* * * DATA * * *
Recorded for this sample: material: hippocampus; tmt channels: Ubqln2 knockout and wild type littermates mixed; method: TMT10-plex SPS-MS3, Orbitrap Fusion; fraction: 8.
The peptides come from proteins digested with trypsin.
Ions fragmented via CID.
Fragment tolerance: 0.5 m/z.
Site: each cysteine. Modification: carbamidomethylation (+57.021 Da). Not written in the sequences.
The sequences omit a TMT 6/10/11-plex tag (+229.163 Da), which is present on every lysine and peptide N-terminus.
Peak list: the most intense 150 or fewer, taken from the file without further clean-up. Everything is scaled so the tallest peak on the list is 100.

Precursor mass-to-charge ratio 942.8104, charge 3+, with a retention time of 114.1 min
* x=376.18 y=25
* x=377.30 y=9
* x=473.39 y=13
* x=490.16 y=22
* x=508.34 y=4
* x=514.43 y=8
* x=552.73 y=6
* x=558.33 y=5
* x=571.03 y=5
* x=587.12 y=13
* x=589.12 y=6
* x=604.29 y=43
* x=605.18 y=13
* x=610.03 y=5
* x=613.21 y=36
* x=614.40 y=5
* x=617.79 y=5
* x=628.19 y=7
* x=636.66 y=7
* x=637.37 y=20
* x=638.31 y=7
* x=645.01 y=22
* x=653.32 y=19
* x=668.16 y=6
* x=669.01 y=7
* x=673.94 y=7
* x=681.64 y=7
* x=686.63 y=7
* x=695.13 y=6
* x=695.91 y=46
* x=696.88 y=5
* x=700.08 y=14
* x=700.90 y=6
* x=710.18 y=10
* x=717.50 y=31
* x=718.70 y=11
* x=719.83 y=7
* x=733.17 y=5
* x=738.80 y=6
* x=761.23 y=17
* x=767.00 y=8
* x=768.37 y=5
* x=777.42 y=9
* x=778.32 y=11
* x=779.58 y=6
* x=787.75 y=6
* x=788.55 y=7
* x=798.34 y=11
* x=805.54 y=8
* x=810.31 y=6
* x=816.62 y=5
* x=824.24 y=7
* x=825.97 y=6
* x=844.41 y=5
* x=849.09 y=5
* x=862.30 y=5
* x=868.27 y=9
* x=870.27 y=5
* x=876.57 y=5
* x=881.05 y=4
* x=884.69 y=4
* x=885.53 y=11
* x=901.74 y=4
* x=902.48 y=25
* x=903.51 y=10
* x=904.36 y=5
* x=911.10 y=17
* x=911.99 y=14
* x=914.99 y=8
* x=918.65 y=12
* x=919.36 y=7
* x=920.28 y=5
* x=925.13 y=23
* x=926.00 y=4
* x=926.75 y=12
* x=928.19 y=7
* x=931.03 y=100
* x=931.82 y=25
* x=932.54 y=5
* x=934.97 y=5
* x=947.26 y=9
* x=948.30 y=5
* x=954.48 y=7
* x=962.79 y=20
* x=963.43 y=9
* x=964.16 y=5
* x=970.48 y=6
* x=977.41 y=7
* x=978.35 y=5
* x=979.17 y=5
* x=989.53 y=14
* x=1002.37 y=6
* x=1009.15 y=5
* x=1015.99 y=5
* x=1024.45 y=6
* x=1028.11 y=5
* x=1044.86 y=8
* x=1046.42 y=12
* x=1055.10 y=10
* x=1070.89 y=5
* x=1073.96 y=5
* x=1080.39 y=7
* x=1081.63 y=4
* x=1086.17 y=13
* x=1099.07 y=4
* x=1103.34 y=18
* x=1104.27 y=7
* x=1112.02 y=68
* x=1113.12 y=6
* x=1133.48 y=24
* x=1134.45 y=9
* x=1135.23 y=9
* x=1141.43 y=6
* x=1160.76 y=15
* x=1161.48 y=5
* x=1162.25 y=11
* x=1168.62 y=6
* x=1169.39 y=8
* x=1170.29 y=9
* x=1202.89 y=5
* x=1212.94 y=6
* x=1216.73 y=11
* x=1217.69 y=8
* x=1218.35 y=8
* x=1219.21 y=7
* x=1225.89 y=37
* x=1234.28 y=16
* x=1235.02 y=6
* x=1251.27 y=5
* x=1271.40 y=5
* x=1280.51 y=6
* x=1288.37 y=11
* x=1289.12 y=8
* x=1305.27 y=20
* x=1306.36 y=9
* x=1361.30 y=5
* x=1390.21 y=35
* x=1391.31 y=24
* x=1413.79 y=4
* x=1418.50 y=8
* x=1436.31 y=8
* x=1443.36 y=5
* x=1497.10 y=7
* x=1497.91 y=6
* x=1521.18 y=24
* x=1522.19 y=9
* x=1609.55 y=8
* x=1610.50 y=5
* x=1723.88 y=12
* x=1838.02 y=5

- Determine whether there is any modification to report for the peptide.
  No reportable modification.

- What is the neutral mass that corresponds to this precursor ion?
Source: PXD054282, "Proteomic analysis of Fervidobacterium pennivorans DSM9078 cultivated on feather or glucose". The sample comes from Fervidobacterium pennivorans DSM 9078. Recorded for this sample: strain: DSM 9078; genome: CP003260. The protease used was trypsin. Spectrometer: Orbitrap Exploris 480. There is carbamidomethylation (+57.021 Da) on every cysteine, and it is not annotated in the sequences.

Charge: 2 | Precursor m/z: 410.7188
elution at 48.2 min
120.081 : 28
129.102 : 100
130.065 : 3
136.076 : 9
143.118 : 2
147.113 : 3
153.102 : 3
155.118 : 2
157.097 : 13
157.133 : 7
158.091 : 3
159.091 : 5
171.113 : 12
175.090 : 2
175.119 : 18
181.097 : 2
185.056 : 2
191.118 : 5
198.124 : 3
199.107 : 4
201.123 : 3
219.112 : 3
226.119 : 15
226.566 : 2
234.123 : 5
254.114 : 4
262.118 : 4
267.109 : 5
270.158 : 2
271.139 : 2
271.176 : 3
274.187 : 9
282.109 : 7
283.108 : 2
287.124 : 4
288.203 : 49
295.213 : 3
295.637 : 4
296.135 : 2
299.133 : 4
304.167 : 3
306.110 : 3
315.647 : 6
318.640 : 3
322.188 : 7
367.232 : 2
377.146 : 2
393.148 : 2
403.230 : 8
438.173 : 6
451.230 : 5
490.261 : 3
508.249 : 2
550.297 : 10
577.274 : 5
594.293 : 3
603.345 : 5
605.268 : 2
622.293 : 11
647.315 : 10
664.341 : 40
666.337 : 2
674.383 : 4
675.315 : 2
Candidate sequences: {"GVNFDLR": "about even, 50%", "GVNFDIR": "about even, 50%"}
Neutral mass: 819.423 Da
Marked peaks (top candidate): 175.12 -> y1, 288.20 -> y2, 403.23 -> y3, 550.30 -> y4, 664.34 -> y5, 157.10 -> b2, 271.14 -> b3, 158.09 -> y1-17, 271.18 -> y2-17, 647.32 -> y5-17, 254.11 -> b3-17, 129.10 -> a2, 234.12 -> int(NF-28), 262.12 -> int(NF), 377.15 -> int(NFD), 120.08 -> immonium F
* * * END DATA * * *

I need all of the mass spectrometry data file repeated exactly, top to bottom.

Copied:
Recorded for this sample: material: hippocampus; tmt channels: Ubqln2 knockout and wild type littermates mixed; method: TMT10-plex SPS-MS3, Orbitrap Fusion; fraction: 8.
The peptides come from proteins digested with trypsin.
Ions fragmented via CID.
Fragment tolerance: 0.5 m/z.
Site: each cysteine. Modification: carbamidomethylation (+57.021 Da). Not written in the sequences.
The sequences omit a TMT 6/10/11-plex tag (+229.163 Da), which is present on every lysine and peptide N-terminus.
Peak list: the most intense 150 or fewer, taken from the file without further clean-up. Everything is scaled so the tallest peak on the list is 100.

Precursor mass-to-charge ratio 942.8104, charge 3+, with a retention time of 114.1 min
* x=376.18 y=25
* x=377.30 y=9
* x=473.39 y=13
* x=490.16 y=22
* x=508.34 y=4
* x=514.43 y=8
* x=552.73 y=6
* x=558.33 y=5
* x=571.03 y=5
* x=587.12 y=13
* x=589.12 y=6
* x=604.29 y=43
* x=605.18 y=13
* x=610.03 y=5
* x=613.21 y=36
* x=614.40 y=5
* x=617.79 y=5
* x=628.19 y=7
* x=636.66 y=7
* x=637.37 y=20
* x=638.31 y=7
* x=645.01 y=22
* x=653.32 y=19
* x=668.16 y=6
* x=669.01 y=7
* x=673.94 y=7
* x=681.64 y=7
* x=686.63 y=7
* x=695.13 y=6
* x=695.91 y=46
* x=696.88 y=5
* x=700.08 y=14
* x=700.90 y=6
* x=710.18 y=10
* x=717.50 y=31
* x=718.70 y=11
* x=719.83 y=7
* x=733.17 y=5
* x=738.80 y=6
* x=761.23 y=17
* x=767.00 y=8
* x=768.37 y=5
* x=777.42 y=9
* x=778.32 y=11
* x=779.58 y=6
* x=787.75 y=6
* x=788.55 y=7
* x=798.34 y=11
* x=805.54 y=8
* x=810.31 y=6
* x=816.62 y=5
* x=824.24 y=7
* x=825.97 y=6
* x=844.41 y=5
* x=849.09 y=5
* x=862.30 y=5
* x=868.27 y=9
* x=870.27 y=5
* x=876.57 y=5
* x=881.05 y=4
* x=884.69 y=4
* x=885.53 y=11
* x=901.74 y=4
* x=902.48 y=25
* x=903.51 y=10
* x=904.36 y=5
* x=911.10 y=17
* x=911.99 y=14
* x=914.99 y=8
* x=918.65 y=12
* x=919.36 y=7
* x=920.28 y=5
* x=925.13 y=23
* x=926.00 y=4
* x=926.75 y=12
* x=928.19 y=7
* x=931.03 y=100
* x=931.82 y=25
* x=932.54 y=5
* x=934.97 y=5
* x=947.26 y=9
* x=948.30 y=5
* x=954.48 y=7
* x=962.79 y=20
* x=963.43 y=9
* x=964.16 y=5
* x=970.48 y=6
* x=977.41 y=7
* x=978.35 y=5
* x=979.17 y=5
* x=989.53 y=14
* x=1002.37 y=6
* x=1009.15 y=5
* x=1015.99 y=5
* x=1024.45 y=6
* x=1028.11 y=5
* x=1044.86 y=8
* x=1046.42 y=12
* x=1055.10 y=10
* x=1070.89 y=5
* x=1073.96 y=5
* x=1080.39 y=7
* x=1081.63 y=4
* x=1086.17 y=13
* x=1099.07 y=4
* x=1103.34 y=18
* x=1104.27 y=7
* x=1112.02 y=68
* x=1113.12 y=6
* x=1133.48 y=24
* x=1134.45 y=9
* x=1135.23 y=9
* x=1141.43 y=6
* x=1160.76 y=15
* x=1161.48 y=5
* x=1162.25 y=11
* x=1168.62 y=6
* x=1169.39 y=8
* x=1170.29 y=9
* x=1202.89 y=5
* x=1212.94 y=6
* x=1216.73 y=11
* x=1217.69 y=8
* x=1218.35 y=8
* x=1219.21 y=7
* x=1225.89 y=37
* x=1234.28 y=16
* x=1235.02 y=6
* x=1251.27 y=5
* x=1271.40 y=5
* x=1280.51 y=6
* x=1288.37 y=11
* x=1289.12 y=8
* x=1305.27 y=20
* x=1306.36 y=9
* x=1361.30 y=5
* x=1390.21 y=35
* x=1391.31 y=24
* x=1413.79 y=4
* x=1418.50 y=8
* x=1436.31 y=8
* x=1443.36 y=5
* x=1497.10 y=7
* x=1497.91 y=6
* x=1521.18 y=24
* x=1522.19 y=9
* x=1609.55 y=8
* x=1610.50 y=5
* x=1723.88 y=12
* x=1838.02 y=5

- Determine whether there is any modification to report for the peptide.
  No reportable modification.

- What is the neutral mass that corresponds to this precursor ion?
Source: PXD054282, "Proteomic analysis of Fervidobacterium pennivorans DSM9078 cultivated on feather or glucose". The sample comes from Fervidobacterium pennivorans DSM 9078. Recorded for this sample: strain: DSM 9078; genome: CP003260. The protease used was trypsin. Spectrometer: Orbitrap Exploris 480. There is carbamidomethylation (+57.021 Da) on every cysteine, and it is not annotated in the sequences.

Charge: 2 | Precursor m/z: 410.7188
elution at 48.2 min
120.081 : 28
129.102 : 100
130.065 : 3
136.076 : 9
143.118 : 2
147.113 : 3
153.102 : 3
155.118 : 2
157.097 : 13
157.133 : 7
158.091 : 3
159.091 : 5
171.113 : 12
175.090 : 2
175.119 : 18
181.097 : 2
185.056 : 2
191.118 : 5
198.124 : 3
199.107 : 4
201.123 : 3
219.112 : 3
226.119 : 15
226.566 : 2
234.123 : 5
254.114 : 4
262.118 : 4
267.109 : 5
270.158 : 2
271.139 : 2
271.176 : 3
274.187 : 9
282.109 : 7
283.108 : 2
287.124 : 4
288.203 : 49
295.213 : 3
295.637 : 4
296.135 : 2
299.133 : 4
304.167 : 3
306.110 : 3
315.647 : 6
318.640 : 3
322.188 : 7
367.232 : 2
377.146 : 2
393.148 : 2
403.230 : 8
438.173 : 6
451.230 : 5
490.261 : 3
508.249 : 2
550.297 : 10
577.274 : 5
594.293 : 3
603.345 : 5
605.268 : 2
622.293 : 11
647.315 : 10
664.341 : 40
666.337 : 2
674.383 : 4
675.315 : 2
Candidate sequences: {"GVNFDLR": "about even, 50%", "GVNFDIR": "about even, 50%"}
Neutral mass: 819.423 Da
Marked peaks (top candidate): 175.12 -> y1, 288.20 -> y2, 403.23 -> y3, 550.30 -> y4, 664.34 -> y5, 157.10 -> b2, 271.14 -> b3, 158.09 -> y1-17, 271.18 -> y2-17, 647.32 -> y5-17, 254.11 -> b3-17, 129.10 -> a2, 234.12 -> int(NF-28), 262.12 -> int(NF), 377.15 -> int(NFD), 120.08 -> immonium F